Black Friday Is Dead. Long Live Black Friday - Twice

Black Friday Is Dead. Long Live Black Friday

Black Friday, as U.S. consumers knew it over the past 30 years or more, is just about over.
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Black Friday, as U.S. consumers knew it over the past 30 years or more, is just about over.

No, this is not me ranting again about “Black November” (bargains all month), “Black Thanksgiving” (opening stores that evening or that day) or even “Merry Thansgivoween” (from a Detroit Free Press cartoon from Mike Thomson a few years ago, about the rushing of the seasons in the fall).

Years ago the only people who knew what the arcane reference “Black Friday” meant were Wall Street financial analysts, suppliers involved in retail gift-giving categories and their dealers, and the comparatively few compared with today who watched weekly stock investment shows or Fortune and Forbes magazines.

This concerns two stories I just saw this morning. The first was on CNBC, by way of the Huffington Post saying that Walmart would begin its “Black Friday” sales on Friday, Nov. 22, a week early.

That’s fine and typical of what has been going on this year. But, teamed with another story I read today, if true, may prove to be the beginning of the demise of the whole phenomenon.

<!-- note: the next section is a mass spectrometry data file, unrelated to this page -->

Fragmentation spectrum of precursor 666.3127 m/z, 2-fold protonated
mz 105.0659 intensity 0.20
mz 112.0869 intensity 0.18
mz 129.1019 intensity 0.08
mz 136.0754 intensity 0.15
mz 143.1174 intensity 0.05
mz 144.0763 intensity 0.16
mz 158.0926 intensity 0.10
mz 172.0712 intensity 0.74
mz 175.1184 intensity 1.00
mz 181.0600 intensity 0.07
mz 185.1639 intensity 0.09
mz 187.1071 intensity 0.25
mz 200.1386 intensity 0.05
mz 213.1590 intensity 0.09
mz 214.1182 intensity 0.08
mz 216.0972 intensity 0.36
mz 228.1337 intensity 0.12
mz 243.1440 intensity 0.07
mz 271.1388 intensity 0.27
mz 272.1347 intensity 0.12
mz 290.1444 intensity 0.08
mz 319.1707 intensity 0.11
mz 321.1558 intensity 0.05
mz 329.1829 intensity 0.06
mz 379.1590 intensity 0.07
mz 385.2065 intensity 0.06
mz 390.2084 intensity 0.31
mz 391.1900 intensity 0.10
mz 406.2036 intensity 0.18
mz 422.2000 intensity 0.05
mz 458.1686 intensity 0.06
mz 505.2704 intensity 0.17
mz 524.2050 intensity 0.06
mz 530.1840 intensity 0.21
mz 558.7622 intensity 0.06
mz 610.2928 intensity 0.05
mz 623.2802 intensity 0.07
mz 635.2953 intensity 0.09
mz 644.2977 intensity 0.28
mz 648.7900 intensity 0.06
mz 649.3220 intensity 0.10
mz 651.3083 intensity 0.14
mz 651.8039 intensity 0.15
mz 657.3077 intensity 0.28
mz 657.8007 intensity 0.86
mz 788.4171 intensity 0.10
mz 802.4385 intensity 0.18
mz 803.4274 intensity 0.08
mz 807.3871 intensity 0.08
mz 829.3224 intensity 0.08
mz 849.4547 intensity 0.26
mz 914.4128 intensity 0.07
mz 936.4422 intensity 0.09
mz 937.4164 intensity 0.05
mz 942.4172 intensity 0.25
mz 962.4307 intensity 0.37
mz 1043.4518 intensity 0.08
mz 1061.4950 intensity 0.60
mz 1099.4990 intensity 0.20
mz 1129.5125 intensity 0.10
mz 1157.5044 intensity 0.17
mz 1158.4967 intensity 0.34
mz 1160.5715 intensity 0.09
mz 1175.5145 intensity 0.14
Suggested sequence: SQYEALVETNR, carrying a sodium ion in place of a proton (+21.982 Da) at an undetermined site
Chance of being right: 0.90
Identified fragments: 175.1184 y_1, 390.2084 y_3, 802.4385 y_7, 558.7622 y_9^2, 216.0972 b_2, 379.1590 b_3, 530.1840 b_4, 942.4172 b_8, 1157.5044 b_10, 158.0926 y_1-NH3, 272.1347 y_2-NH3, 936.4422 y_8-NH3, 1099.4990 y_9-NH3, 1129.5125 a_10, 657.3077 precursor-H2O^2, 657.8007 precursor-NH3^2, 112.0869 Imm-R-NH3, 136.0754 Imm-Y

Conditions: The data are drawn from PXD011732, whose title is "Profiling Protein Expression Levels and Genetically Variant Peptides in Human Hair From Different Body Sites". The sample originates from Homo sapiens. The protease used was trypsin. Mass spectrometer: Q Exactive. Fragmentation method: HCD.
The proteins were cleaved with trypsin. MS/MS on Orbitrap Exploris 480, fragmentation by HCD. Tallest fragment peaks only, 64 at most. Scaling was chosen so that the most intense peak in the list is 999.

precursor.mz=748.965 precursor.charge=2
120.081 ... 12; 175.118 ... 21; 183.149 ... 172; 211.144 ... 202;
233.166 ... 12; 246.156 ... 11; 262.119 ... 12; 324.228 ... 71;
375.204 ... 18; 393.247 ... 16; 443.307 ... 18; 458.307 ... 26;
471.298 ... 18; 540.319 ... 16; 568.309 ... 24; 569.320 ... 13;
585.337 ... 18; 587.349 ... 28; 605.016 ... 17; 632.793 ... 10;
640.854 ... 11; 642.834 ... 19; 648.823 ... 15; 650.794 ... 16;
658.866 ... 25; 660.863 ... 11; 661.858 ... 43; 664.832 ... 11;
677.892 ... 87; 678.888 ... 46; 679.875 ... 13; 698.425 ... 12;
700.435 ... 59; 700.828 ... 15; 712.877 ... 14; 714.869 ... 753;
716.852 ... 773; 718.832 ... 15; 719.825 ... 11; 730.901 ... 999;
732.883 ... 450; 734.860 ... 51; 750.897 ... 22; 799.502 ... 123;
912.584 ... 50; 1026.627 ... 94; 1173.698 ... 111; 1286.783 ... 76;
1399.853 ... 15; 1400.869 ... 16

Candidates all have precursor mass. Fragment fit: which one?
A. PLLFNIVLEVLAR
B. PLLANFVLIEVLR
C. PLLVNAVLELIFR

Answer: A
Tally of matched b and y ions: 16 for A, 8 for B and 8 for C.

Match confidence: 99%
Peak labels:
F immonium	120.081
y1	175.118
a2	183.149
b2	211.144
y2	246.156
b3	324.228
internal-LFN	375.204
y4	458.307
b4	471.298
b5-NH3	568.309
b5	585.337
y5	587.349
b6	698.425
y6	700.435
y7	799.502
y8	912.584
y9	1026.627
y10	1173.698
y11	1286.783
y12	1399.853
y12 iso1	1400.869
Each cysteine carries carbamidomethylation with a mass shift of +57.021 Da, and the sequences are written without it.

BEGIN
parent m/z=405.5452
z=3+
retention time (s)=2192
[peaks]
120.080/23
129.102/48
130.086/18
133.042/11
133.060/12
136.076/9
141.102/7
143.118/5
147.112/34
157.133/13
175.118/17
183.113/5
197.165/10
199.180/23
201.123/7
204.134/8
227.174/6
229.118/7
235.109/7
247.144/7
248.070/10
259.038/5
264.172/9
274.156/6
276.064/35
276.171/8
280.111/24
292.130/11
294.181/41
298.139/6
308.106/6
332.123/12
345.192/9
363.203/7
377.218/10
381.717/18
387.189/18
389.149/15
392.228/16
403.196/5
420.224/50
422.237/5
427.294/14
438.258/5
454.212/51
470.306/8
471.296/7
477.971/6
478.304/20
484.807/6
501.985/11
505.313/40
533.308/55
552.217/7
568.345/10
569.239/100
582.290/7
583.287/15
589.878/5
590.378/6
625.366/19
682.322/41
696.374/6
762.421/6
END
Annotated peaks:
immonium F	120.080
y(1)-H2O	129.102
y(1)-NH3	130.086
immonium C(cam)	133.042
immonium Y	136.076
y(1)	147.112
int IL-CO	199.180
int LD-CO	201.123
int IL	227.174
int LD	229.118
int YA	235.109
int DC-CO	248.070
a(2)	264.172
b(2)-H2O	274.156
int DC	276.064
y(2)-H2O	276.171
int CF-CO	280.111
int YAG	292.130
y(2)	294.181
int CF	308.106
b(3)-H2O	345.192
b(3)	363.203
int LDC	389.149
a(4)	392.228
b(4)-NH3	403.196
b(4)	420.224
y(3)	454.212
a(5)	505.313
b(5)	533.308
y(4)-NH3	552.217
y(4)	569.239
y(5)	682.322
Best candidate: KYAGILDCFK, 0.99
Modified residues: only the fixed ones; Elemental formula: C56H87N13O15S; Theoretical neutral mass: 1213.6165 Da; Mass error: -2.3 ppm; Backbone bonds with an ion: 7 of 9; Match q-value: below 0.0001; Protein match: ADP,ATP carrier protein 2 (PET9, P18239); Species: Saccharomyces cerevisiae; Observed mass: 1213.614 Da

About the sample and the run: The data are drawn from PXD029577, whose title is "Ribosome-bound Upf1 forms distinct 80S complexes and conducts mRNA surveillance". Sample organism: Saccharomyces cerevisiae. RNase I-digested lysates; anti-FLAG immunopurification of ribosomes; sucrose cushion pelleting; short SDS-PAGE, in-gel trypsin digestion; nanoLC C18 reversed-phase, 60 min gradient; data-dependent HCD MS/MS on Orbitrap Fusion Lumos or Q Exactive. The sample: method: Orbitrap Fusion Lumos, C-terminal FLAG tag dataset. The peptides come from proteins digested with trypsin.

Again, the Huffington Post ran a story from an operation called NerdWallet saying that of the 25 retailers that it studied, 23 had at least one product for sale at the same price as last year.

Does having sales all during November and into December, plus if NerdWallet is correct and real deals are not available, mean that Black Friday crowds won’t appear this year?

Of course not, since for many shopping for Christmas, right after sitting down for Thanksgiving dinner or the next morning, is a tradition. And traditions still die hard in this country. Most consumers still begin holiday shopping in earnest after Thanksgiving, advanced planning be damned.

But, if this keeps up, over time the sales volume “Black Friday” – the actual 24 hour day ever year – will diminish.

In the CE and major appliance business does that mean that suppliers and retailers will be celebrating that day’s demise since they always dreaded it?

I don’t think so. Now, and in the future, they are going to have to look over their collective shoulders to worry about the entire month of November, including Thanksgiving, and into December to make sure they are not getting beaten on special holiday deals.

Black Friday is dead. Long live Black Friday.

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